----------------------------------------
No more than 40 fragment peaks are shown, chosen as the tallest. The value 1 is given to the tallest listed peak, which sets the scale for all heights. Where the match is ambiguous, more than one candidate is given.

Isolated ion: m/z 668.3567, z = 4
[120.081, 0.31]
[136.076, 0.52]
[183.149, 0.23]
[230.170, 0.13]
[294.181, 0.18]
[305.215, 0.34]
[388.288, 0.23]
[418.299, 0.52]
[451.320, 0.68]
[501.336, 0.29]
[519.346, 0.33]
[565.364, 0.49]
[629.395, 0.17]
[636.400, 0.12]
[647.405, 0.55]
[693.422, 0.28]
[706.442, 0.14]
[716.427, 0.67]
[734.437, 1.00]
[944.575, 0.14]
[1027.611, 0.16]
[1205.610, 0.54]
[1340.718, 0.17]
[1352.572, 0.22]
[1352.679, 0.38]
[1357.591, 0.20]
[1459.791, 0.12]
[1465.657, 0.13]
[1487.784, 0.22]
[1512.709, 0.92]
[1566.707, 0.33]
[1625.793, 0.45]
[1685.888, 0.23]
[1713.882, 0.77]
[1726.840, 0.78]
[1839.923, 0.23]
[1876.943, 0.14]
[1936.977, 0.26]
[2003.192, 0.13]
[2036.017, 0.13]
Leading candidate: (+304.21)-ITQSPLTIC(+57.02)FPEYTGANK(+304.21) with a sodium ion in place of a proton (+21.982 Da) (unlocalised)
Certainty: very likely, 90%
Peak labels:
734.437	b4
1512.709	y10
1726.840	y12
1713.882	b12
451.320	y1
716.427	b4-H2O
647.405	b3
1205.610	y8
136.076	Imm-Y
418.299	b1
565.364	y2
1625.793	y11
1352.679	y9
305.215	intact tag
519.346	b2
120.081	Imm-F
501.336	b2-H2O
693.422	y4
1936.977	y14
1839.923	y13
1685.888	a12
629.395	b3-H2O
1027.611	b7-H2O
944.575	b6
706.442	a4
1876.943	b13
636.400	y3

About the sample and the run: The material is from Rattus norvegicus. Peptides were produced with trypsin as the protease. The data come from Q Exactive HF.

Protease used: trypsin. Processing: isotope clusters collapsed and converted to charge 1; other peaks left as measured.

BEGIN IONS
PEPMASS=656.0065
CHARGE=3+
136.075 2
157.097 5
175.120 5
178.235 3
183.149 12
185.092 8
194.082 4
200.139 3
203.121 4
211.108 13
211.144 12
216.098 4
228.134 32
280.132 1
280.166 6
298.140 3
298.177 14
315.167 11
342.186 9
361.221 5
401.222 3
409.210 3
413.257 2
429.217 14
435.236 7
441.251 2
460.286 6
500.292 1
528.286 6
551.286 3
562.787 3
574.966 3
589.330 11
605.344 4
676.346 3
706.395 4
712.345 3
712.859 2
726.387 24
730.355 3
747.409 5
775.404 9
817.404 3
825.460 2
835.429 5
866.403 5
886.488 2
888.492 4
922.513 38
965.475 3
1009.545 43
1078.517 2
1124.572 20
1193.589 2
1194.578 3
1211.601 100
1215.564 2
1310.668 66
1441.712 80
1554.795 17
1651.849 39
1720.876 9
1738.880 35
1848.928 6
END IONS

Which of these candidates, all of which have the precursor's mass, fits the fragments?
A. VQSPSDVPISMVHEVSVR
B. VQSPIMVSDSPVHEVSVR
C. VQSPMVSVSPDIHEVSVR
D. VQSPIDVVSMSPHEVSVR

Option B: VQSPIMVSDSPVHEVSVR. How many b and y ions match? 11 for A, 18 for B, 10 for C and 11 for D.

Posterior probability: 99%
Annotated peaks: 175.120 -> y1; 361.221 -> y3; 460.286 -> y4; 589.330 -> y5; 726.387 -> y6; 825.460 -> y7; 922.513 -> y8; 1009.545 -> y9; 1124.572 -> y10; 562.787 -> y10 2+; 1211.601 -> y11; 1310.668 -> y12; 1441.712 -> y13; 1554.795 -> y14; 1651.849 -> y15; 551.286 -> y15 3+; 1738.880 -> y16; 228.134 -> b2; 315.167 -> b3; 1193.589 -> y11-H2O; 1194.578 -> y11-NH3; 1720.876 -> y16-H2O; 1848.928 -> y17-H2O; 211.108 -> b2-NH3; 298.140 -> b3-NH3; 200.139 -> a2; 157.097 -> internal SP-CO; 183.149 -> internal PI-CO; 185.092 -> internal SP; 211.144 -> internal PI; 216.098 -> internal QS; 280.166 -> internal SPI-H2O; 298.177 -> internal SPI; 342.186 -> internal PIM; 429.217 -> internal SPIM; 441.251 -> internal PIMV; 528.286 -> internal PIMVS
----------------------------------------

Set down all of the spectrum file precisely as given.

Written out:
No more than 40 fragment peaks are shown, chosen as the tallest. The value 1 is given to the tallest listed peak, which sets the scale for all heights. Where the match is ambiguous, more than one candidate is given.

Isolated ion: m/z 668.3567, z = 4
[120.081, 0.31]
[136.076, 0.52]
[183.149, 0.23]
[230.170, 0.13]
[294.181, 0.18]
[305.215, 0.34]
[388.288, 0.23]
[418.299, 0.52]
[451.320, 0.68]
[501.336, 0.29]
[519.346, 0.33]
[565.364, 0.49]
[629.395, 0.17]
[636.400, 0.12]
[647.405, 0.55]
[693.422, 0.28]
[706.442, 0.14]
[716.427, 0.67]
[734.437, 1.00]
[944.575, 0.14]
[1027.611, 0.16]
[1205.610, 0.54]
[1340.718, 0.17]
[1352.572, 0.22]
[1352.679, 0.38]
[1357.591, 0.20]
[1459.791, 0.12]
[1465.657, 0.13]
[1487.784, 0.22]
[1512.709, 0.92]
[1566.707, 0.33]
[1625.793, 0.45]
[1685.888, 0.23]
[1713.882, 0.77]
[1726.840, 0.78]
[1839.923, 0.23]
[1876.943, 0.14]
[1936.977, 0.26]
[2003.192, 0.13]
[2036.017, 0.13]
Leading candidate: (+304.21)-ITQSPLTIC(+57.02)FPEYTGANK(+304.21) with a sodium ion in place of a proton (+21.982 Da) (unlocalised)
Certainty: very likely, 90%
Peak labels:
734.437	b4
1512.709	y10
1726.840	y12
1713.882	b12
451.320	y1
716.427	b4-H2O
647.405	b3
1205.610	y8
136.076	Imm-Y
418.299	b1
565.364	y2
1625.793	y11
1352.679	y9
305.215	intact tag
519.346	b2
120.081	Imm-F
501.336	b2-H2O
693.422	y4
1936.977	y14
1839.923	y13
1685.888	a12
629.395	b3-H2O
1027.611	b7-H2O
944.575	b6
706.442	a4
1876.943	b13
636.400	y3

About the sample and the run: The material is from Rattus norvegicus. Peptides were produced with trypsin as the protease. The data come from Q Exactive HF.

Protease used: trypsin. Processing: isotope clusters collapsed and converted to charge 1; other peaks left as measured.

BEGIN IONS
PEPMASS=656.0065
CHARGE=3+
136.075 2
157.097 5
175.120 5
178.235 3
183.149 12
185.092 8
194.082 4
200.139 3
203.121 4
211.108 13
211.144 12
216.098 4
228.134 32
280.132 1
280.166 6
298.140 3
298.177 14
315.167 11
342.186 9
361.221 5
401.222 3
409.210 3
413.257 2
429.217 14
435.236 7
441.251 2
460.286 6
500.292 1
528.286 6
551.286 3
562.787 3
574.966 3
589.330 11
605.344 4
676.346 3
706.395 4
712.345 3
712.859 2
726.387 24
730.355 3
747.409 5
775.404 9
817.404 3
825.460 2
835.429 5
866.403 5
886.488 2
888.492 4
922.513 38
965.475 3
1009.545 43
1078.517 2
1124.572 20
1193.589 2
1194.578 3
1211.601 100
1215.564 2
1310.668 66
1441.712 80
1554.795 17
1651.849 39
1720.876 9
1738.880 35
1848.928 6
END IONS

Which of these candidates, all of which have the precursor's mass, fits the fragments?
A. VQSPSDVPISMVHEVSVR
B. VQSPIMVSDSPVHEVSVR
C. VQSPMVSVSPDIHEVSVR
D. VQSPIDVVSMSPHEVSVR

Option B: VQSPIMVSDSPVHEVSVR. How many b and y ions match? 11 for A, 18 for B, 10 for C and 11 for D.

Posterior probability: 99%
Annotated peaks: 175.120 -> y1; 361.221 -> y3; 460.286 -> y4; 589.330 -> y5; 726.387 -> y6; 825.460 -> y7; 922.513 -> y8; 1009.545 -> y9; 1124.572 -> y10; 562.787 -> y10 2+; 1211.601 -> y11; 1310.668 -> y12; 1441.712 -> y13; 1554.795 -> y14; 1651.849 -> y15; 551.286 -> y15 3+; 1738.880 -> y16; 228.134 -> b2; 315.167 -> b3; 1193.589 -> y11-H2O; 1194.578 -> y11-NH3; 1720.876 -> y16-H2O; 1848.928 -> y17-H2O; 211.108 -> b2-NH3; 298.140 -> b3-NH3; 200.139 -> a2; 157.097 -> internal SP-CO; 183.149 -> internal PI-CO; 185.092 -> internal SP; 211.144 -> internal PI; 216.098 -> internal QS; 280.166 -> internal SPI-H2O; 298.177 -> internal SPI; 342.186 -> internal PIM; 429.217 -> internal SPIM; 441.251 -> internal PIMV; 528.286 -> internal PIMVS